Posted by: bluesyemre | June 23, 2022

Map of the #literature

The Map of the Literature is a truly gargantuan visualization of the 5000 years of literary masters and their works, showing how the different literary genres sprouted, branched and eventually evolved to their modern state.

The high-resolution map catalogues over 7000 writers, poets and dramatists and the novels, poems and dramas that they published.

Every dot on the map represents a single author and every small rhombus represents a literary work. The most important and well-known writers of every genre and epoch have their own small “country” dedicated to them, which features their most important works as “cities”

The Map unfolds from its very centre outwards, beginning with the literature of Ancient Sumerians, Akkadians and Egyptians, that forms the very core of what we might regard as a western literary tradition. Closely located are the religious texts of the three major Abrahamic religions, that share many tropes and myths with the middle eastern cultures in whose vicinity it formed.

From the center, we move forwards to the archipelago of the ancient Greek authors, where we can see the early beginnings of the distinct literary forms of prose, poetry, drama and philosophical non-fiction.

Every single of these forms then spirals and branches outwards with the dimensional flow of time, with the map overall being split into several “continental” formations, wholly dedicated to prose (by far the largest), poetry, non-fiction and drama.

The origins of prose begin with the very earliest books ever written, however, it was massively overshadowed by poetry almost everywhere in the world, with poetry being considered a far more artistic and masterful method to convey thoughts and emotions. Only in the wake of the Renaissance did prose start to rival poetry, with masterworks such as Miguel de Cervantes’s Don Quixote, or Geoffrey Chaucer’s Canterbury Tales.

Only with the Renaissance does prose and poetry split into two distinct and diverging “continents”. Continuing throughout the Age of Enlightenment, with such authors as Daniel Defoe or Jonathan Swift, we reach the realm of Romanticism in the late 18th and early 19th century. It is often considered a golden age of literature, featuring immortal authors such as Victor Hugo, Goethe, Stendhal, Jane Austen or Edgar Allan Poe.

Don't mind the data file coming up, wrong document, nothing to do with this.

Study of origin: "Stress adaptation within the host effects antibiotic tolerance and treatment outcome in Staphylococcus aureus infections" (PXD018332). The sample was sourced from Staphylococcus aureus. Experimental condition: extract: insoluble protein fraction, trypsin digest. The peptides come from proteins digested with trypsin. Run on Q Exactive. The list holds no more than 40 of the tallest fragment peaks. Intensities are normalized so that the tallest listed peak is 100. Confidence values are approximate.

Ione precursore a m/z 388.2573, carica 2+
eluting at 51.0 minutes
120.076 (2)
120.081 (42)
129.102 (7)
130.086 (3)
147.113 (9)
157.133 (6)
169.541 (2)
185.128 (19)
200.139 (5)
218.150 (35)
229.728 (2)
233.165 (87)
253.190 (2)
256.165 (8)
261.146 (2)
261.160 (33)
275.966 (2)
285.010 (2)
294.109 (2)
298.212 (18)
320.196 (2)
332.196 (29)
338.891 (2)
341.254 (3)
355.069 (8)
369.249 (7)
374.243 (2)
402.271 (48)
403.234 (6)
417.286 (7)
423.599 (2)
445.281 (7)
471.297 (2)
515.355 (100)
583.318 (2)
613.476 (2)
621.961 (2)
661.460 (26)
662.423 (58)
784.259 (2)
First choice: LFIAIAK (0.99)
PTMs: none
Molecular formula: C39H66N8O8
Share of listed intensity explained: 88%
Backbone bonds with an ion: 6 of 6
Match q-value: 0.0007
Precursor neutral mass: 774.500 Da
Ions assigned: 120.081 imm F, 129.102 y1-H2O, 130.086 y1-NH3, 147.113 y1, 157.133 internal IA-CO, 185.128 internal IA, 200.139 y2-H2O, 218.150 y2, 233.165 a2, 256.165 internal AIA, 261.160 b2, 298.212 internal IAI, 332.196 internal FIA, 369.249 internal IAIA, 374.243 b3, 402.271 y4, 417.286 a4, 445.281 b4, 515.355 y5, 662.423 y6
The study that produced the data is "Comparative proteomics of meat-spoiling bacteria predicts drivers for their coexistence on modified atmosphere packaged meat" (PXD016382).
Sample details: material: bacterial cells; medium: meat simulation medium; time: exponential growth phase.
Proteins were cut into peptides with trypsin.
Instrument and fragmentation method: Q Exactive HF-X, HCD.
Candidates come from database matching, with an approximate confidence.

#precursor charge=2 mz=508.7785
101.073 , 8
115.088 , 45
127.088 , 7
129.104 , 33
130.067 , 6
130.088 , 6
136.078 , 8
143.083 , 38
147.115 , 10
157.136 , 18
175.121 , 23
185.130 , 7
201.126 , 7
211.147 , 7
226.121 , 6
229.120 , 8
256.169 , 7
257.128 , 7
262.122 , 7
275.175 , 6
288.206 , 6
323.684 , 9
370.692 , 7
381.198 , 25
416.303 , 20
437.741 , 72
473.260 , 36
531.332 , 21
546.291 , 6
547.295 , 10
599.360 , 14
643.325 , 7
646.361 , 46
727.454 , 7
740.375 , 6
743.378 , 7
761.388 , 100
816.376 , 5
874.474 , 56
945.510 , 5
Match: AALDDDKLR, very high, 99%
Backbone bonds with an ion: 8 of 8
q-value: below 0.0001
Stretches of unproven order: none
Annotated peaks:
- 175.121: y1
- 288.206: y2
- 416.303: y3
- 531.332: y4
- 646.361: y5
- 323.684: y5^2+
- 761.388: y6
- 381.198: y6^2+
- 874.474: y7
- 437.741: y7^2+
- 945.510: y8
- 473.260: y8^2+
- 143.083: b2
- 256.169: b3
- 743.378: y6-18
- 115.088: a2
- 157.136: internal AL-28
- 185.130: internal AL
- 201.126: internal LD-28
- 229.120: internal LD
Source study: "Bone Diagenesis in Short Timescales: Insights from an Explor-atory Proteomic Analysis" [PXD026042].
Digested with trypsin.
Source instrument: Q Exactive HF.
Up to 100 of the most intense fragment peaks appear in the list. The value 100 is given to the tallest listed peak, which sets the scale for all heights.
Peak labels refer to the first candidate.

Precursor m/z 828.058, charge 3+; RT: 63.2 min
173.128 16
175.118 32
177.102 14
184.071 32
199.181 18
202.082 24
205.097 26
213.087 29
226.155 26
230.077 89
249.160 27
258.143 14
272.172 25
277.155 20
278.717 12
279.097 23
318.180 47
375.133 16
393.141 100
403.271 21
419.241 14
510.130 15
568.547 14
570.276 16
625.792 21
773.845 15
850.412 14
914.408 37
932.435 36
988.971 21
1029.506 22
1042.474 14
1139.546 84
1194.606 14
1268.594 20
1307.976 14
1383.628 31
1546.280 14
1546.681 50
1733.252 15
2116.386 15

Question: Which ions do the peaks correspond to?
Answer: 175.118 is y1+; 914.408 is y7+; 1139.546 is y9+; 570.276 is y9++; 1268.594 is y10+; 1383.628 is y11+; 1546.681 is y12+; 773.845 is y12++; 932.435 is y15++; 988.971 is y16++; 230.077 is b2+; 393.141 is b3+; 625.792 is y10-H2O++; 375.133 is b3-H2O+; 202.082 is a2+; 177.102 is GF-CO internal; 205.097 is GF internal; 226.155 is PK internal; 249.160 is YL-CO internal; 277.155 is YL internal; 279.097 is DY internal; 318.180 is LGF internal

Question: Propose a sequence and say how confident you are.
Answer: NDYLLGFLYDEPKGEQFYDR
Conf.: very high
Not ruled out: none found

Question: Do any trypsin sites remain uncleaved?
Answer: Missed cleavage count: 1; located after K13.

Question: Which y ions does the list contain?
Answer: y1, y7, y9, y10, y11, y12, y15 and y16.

After Romanticism, realms of prose truly diverge and diversify into dozens of colorful forms.

One branch is dedicated to popular genre fiction, and includes many of the books and authors an average person will find in their bookshelf, with the massively popular genres of Fantasy, Sci-fi, Romance, Children’s literature, Adventure literature, Young adult fiction, Thrillers, Mystery novels, Horror and even a peculiar genre of “Transgressive fiction”, that includes a variety of cult authors such as Anthony Burgess, George Orwell or Chuck Palahniuk.

The other, probably just as interesting branch is dedicated to the art movements and “high prose”, which doesn’t belong to any particular genre. Romanticism transitions into Realism, which unlike Romanticism doesn’t try to depict an idealized version of the world, but instead tries to convey the world as close to its true form, through the eyes of ordinary people. It includes many authors almost everybody has heard of, such as Leo Tolstoy and Fyodor Dostoyevsky from Russia, Charles Dickens and the Bronte sisters from the UK, and Mark Twain or Jack London from the United States.

After realism, it becomes really hard to keep track, with the appearance of modernism – not a coherent literary genre in and of itself, but instead a cornucopia of many art movements, such as the Lost Generation, the Beat Generation, Surrealism, Expressionism and Magical Realism, finally reaching Postmodernism, represented by Paulo Coelho, Yann Martel or Salman Rushdie.

A very similar historical evolution of genres also applies to poetry and drama, and is represented on the map in a very similar way.

After the middle ages, we meet some of the most famous poets of the renaissance, such as Giovanni Boccaccio, Petrarch, John Milton or Edmund Spenser, before moving through enlightenment into Romanticism. There, poetry, especially English poetry, reached its zenith, with Alexander Pushkin, Friedrich Schiller, Lord Byron, Robert Burns, Percy Bysshe Shelley and also the famous English poets of the lake district, such as William Wordsworth.